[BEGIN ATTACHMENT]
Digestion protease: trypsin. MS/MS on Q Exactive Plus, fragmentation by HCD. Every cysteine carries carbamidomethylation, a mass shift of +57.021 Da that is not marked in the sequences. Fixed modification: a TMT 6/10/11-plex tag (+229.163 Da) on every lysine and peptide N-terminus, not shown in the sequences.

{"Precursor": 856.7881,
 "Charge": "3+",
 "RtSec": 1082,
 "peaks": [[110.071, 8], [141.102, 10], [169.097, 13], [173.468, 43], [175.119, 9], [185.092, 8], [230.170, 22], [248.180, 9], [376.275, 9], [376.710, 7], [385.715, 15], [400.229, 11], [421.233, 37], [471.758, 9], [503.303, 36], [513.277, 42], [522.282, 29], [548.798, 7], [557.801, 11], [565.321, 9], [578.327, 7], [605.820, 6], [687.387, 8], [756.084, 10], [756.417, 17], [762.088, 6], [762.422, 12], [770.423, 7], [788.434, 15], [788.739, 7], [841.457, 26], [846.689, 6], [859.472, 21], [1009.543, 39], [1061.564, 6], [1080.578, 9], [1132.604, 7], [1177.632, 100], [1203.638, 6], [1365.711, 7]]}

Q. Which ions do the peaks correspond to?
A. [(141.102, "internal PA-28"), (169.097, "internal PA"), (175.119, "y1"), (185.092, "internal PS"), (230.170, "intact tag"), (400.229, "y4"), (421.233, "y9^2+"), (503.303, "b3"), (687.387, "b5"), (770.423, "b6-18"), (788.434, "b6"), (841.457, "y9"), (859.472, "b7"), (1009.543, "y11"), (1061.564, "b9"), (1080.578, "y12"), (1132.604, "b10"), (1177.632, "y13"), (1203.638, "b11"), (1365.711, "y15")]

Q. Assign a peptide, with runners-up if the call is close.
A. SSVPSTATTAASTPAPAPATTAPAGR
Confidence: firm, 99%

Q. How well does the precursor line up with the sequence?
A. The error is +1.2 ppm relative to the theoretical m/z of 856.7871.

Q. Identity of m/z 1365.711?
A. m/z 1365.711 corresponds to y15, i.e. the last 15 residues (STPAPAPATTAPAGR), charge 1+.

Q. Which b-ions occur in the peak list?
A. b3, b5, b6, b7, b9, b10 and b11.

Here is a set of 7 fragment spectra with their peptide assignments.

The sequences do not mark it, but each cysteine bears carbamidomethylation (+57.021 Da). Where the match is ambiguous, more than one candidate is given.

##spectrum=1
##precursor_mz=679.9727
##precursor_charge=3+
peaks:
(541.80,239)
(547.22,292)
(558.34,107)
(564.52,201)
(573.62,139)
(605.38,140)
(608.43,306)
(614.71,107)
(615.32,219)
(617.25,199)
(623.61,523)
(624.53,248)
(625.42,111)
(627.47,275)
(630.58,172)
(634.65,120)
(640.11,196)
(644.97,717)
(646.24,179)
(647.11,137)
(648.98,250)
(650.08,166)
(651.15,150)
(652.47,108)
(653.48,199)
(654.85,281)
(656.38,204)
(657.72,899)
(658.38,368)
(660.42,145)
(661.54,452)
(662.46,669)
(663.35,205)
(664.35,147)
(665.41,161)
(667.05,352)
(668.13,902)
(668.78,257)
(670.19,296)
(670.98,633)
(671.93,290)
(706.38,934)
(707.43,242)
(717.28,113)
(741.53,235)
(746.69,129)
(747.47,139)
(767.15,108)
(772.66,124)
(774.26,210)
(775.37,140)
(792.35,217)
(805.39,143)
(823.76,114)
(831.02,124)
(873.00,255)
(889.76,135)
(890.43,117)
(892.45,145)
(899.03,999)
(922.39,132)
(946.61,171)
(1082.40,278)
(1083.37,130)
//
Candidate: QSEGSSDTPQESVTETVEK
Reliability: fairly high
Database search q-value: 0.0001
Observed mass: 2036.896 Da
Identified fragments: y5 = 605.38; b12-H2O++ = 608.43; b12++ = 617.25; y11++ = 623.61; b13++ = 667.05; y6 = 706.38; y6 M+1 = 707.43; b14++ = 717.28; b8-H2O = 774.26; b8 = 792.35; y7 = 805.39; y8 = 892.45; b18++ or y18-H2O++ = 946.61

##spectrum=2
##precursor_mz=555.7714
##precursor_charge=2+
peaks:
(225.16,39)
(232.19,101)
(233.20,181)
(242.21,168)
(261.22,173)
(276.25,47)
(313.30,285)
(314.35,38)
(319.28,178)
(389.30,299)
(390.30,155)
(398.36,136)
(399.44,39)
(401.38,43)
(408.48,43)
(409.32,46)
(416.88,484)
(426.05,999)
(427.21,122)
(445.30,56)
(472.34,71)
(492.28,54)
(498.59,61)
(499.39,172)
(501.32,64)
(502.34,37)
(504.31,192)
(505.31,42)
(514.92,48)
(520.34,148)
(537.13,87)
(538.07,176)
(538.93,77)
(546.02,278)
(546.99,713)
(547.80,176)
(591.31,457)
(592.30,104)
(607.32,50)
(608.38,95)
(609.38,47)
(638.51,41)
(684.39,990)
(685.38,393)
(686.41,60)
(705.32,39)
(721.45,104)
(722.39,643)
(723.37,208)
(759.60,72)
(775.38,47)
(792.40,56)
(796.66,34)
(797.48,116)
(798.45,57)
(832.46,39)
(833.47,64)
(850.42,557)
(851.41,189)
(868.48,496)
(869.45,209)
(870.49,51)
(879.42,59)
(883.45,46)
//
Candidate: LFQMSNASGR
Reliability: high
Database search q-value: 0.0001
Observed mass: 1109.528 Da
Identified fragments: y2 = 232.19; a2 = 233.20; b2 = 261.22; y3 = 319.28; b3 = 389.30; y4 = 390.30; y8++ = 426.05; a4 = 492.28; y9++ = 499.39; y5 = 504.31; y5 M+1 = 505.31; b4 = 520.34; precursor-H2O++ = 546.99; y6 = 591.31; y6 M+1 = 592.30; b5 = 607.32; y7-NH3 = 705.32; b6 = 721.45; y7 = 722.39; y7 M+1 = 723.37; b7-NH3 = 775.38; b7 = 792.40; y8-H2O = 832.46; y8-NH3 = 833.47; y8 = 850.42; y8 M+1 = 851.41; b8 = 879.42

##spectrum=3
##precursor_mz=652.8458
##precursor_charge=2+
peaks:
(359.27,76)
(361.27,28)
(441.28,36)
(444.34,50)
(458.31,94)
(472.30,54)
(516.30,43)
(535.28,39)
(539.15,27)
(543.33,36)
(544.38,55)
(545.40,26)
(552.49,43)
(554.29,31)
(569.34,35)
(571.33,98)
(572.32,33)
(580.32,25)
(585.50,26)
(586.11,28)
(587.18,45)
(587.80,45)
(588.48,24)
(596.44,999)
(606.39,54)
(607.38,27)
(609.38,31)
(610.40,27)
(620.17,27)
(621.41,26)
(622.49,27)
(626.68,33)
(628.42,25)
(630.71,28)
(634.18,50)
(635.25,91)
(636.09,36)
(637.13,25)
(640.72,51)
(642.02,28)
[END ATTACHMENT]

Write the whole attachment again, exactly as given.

Digestion protease: trypsin. MS/MS on Q Exactive Plus, fragmentation by HCD. Every cysteine carries carbamidomethylation, a mass shift of +57.021 Da that is not marked in the sequences. Fixed modification: a TMT 6/10/11-plex tag (+229.163 Da) on every lysine and peptide N-terminus, not shown in the sequences.

{"Precursor": 856.7881,
 "Charge": "3+",
 "RtSec": 1082,
 "peaks": [[110.071, 8], [141.102, 10], [169.097, 13], [173.468, 43], [175.119, 9], [185.092, 8], [230.170, 22], [248.180, 9], [376.275, 9], [376.710, 7], [385.715, 15], [400.229, 11], [421.233, 37], [471.758, 9], [503.303, 36], [513.277, 42], [522.282, 29], [548.798, 7], [557.801, 11], [565.321, 9], [578.327, 7], [605.820, 6], [687.387, 8], [756.084, 10], [756.417, 17], [762.088, 6], [762.422, 12], [770.423, 7], [788.434, 15], [788.739, 7], [841.457, 26], [846.689, 6], [859.472, 21], [1009.543, 39], [1061.564, 6], [1080.578, 9], [1132.604, 7], [1177.632, 100], [1203.638, 6], [1365.711, 7]]}

Q. Which ions do the peaks correspond to?
A. [(141.102, "internal PA-28"), (169.097, "internal PA"), (175.119, "y1"), (185.092, "internal PS"), (230.170, "intact tag"), (400.229, "y4"), (421.233, "y9^2+"), (503.303, "b3"), (687.387, "b5"), (770.423, "b6-18"), (788.434, "b6"), (841.457, "y9"), (859.472, "b7"), (1009.543, "y11"), (1061.564, "b9"), (1080.578, "y12"), (1132.604, "b10"), (1177.632, "y13"), (1203.638, "b11"), (1365.711, "y15")]

Q. Assign a peptide, with runners-up if the call is close.
A. SSVPSTATTAASTPAPAPATTAPAGR
Confidence: firm, 99%

Q. How well does the precursor line up with the sequence?
A. The error is +1.2 ppm relative to the theoretical m/z of 856.7871.

Q. Identity of m/z 1365.711?
A. m/z 1365.711 corresponds to y15, i.e. the last 15 residues (STPAPAPATTAPAGR), charge 1+.

Q. Which b-ions occur in the peak list?
A. b3, b5, b6, b7, b9, b10 and b11.

Here is a set of 7 fragment spectra with their peptide assignments.

The sequences do not mark it, but each cysteine bears carbamidomethylation (+57.021 Da). Where the match is ambiguous, more than one candidate is given.

##spectrum=1
##precursor_mz=679.9727
##precursor_charge=3+
peaks:
(541.80,239)
(547.22,292)
(558.34,107)
(564.52,201)
(573.62,139)
(605.38,140)
(608.43,306)
(614.71,107)
(615.32,219)
(617.25,199)
(623.61,523)
(624.53,248)
(625.42,111)
(627.47,275)
(630.58,172)
(634.65,120)
(640.11,196)
(644.97,717)
(646.24,179)
(647.11,137)
(648.98,250)
(650.08,166)
(651.15,150)
(652.47,108)
(653.48,199)
(654.85,281)
(656.38,204)
(657.72,899)
(658.38,368)
(660.42,145)
(661.54,452)
(662.46,669)
(663.35,205)
(664.35,147)
(665.41,161)
(667.05,352)
(668.13,902)
(668.78,257)
(670.19,296)
(670.98,633)
(671.93,290)
(706.38,934)
(707.43,242)
(717.28,113)
(741.53,235)
(746.69,129)
(747.47,139)
(767.15,108)
(772.66,124)
(774.26,210)
(775.37,140)
(792.35,217)
(805.39,143)
(823.76,114)
(831.02,124)
(873.00,255)
(889.76,135)
(890.43,117)
(892.45,145)
(899.03,999)
(922.39,132)
(946.61,171)
(1082.40,278)
(1083.37,130)
//
Candidate: QSEGSSDTPQESVTETVEK
Reliability: fairly high
Database search q-value: 0.0001
Observed mass: 2036.896 Da
Identified fragments: y5 = 605.38; b12-H2O++ = 608.43; b12++ = 617.25; y11++ = 623.61; b13++ = 667.05; y6 = 706.38; y6 M+1 = 707.43; b14++ = 717.28; b8-H2O = 774.26; b8 = 792.35; y7 = 805.39; y8 = 892.45; b18++ or y18-H2O++ = 946.61

##spectrum=2
##precursor_mz=555.7714
##precursor_charge=2+
peaks:
(225.16,39)
(232.19,101)
(233.20,181)
(242.21,168)
(261.22,173)
(276.25,47)
(313.30,285)
(314.35,38)
(319.28,178)
(389.30,299)
(390.30,155)
(398.36,136)
(399.44,39)
(401.38,43)
(408.48,43)
(409.32,46)
(416.88,484)
(426.05,999)
(427.21,122)
(445.30,56)
(472.34,71)
(492.28,54)
(498.59,61)
(499.39,172)
(501.32,64)
(502.34,37)
(504.31,192)
(505.31,42)
(514.92,48)
(520.34,148)
(537.13,87)
(538.07,176)
(538.93,77)
(546.02,278)
(546.99,713)
(547.80,176)
(591.31,457)
(592.30,104)
(607.32,50)
(608.38,95)
(609.38,47)
(638.51,41)
(684.39,990)
(685.38,393)
(686.41,60)
(705.32,39)
(721.45,104)
(722.39,643)
(723.37,208)
(759.60,72)
(775.38,47)
(792.40,56)
(796.66,34)
(797.48,116)
(798.45,57)
(832.46,39)
(833.47,64)
(850.42,557)
(851.41,189)
(868.48,496)
(869.45,209)
(870.49,51)
(879.42,59)
(883.45,46)
//
Candidate: LFQMSNASGR
Reliability: high
Database search q-value: 0.0001
Observed mass: 1109.528 Da
Identified fragments: y2 = 232.19; a2 = 233.20; b2 = 261.22; y3 = 319.28; b3 = 389.30; y4 = 390.30; y8++ = 426.05; a4 = 492.28; y9++ = 499.39; y5 = 504.31; y5 M+1 = 505.31; b4 = 520.34; precursor-H2O++ = 546.99; y6 = 591.31; y6 M+1 = 592.30; b5 = 607.32; y7-NH3 = 705.32; b6 = 721.45; y7 = 722.39; y7 M+1 = 723.37; b7-NH3 = 775.38; b7 = 792.40; y8-H2O = 832.46; y8-NH3 = 833.47; y8 = 850.42; y8 M+1 = 851.41; b8 = 879.42

##spectrum=3
##precursor_mz=652.8458
##precursor_charge=2+
peaks:
(359.27,76)
(361.27,28)
(441.28,36)
(444.34,50)
(458.31,94)
(472.30,54)
(516.30,43)
(535.28,39)
(539.15,27)
(543.33,36)
(544.38,55)
(545.40,26)
(552.49,43)
(554.29,31)
(569.34,35)
(571.33,98)
(572.32,33)
(580.32,25)
(585.50,26)
(586.11,28)
(587.18,45)
(587.80,45)
(588.48,24)
(596.44,999)
(606.39,54)
(607.38,27)
(609.38,31)
(610.40,27)
(620.17,27)
(621.41,26)
(622.49,27)
(626.68,33)
(628.42,25)
(630.71,28)
(634.18,50)
(635.25,91)
(636.09,36)
(637.13,25)
(640.72,51)
(642.02,28)